Tens of millions of parents all across our nation have watched their children play every kind of video game from Mortal Kombat and Primal Rage to Killer Instinct and Super Streetfighter. But the really important new computer game in America is learning. And we are going to put it at the disposal of every child in this country by the end of the century.

Last month, I announced a broad initiative to stop our children from being addicted to tobacco because it was bad for them. Today I hope to encourage a good habit -- a lifelong commitment to learning. I want to get the children of America hooked on education through computers.

Our country was built on a simple value that we have an obligation to pass better lives and better opportunities on to the next generation. And we see them all here. Education is the way we make this promise real. Today, at the dawn of a new century, in the midst of an information and communications revolution, education depends upon computers. If we make an opportunity for every student, a fact in the world of modems and megabytes, we can go a long way toward making the American Dream a reality for every student. Not virtual reality --reality for every student.

The facts speak for themselves. Children with access to computers learn faster and learn better. Scores on standardized tests for children taught with computers, according to "Apple Classrooms of Tomorrow," a 10-year report that is coming out in a few days, caused scores to go up by 10 to 15 percent. Children mastered basic skills in 30 percent less time than would normally have been the case. Also, they stayed in school. Absenteeism dropped from over eight percent to under five percent.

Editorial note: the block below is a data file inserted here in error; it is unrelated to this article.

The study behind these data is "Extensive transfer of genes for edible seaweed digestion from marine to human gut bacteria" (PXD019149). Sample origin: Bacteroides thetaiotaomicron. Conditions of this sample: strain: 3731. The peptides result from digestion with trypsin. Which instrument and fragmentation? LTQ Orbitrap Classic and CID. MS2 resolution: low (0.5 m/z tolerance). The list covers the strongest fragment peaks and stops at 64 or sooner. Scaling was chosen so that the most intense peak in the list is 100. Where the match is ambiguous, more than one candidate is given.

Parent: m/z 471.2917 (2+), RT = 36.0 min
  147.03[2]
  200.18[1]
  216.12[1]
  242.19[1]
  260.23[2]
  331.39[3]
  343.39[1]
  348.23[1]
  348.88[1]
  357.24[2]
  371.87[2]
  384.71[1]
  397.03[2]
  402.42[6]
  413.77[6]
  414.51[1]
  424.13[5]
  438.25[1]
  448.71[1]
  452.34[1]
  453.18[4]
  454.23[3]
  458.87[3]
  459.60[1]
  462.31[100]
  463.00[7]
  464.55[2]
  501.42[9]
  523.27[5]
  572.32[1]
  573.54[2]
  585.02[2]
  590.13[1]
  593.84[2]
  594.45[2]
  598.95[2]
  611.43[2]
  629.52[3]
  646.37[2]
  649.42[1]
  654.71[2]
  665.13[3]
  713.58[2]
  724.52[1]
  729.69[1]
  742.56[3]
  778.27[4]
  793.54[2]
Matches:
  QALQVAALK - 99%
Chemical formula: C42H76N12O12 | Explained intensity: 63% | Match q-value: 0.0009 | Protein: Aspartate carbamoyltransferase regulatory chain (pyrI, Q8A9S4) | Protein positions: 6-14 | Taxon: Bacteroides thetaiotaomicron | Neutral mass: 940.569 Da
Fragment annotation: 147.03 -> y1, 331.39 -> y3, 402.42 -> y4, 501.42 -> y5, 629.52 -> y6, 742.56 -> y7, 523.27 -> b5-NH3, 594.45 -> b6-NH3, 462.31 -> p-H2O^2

I cannot emphasize how important this is at a time when we want people to stay in school and get as much education as they possibly can. Technology enriches education, it teaches our children how to learn better, as the Vice President and I saw with the young people who walked in with us in their three different exhibitions of learning, and we thank them for that today.

We must make technological literacy a standard. Preparing our children for a lifetime of computer use is now just as essential as teaching them to read and write and do math. With this effort, we are also reinforcing the core convictions that have stood us so well for so long. Computers offer a world that lives up to our highest hopes of equal opportunity for all. And look what we need equal opportunity for all for.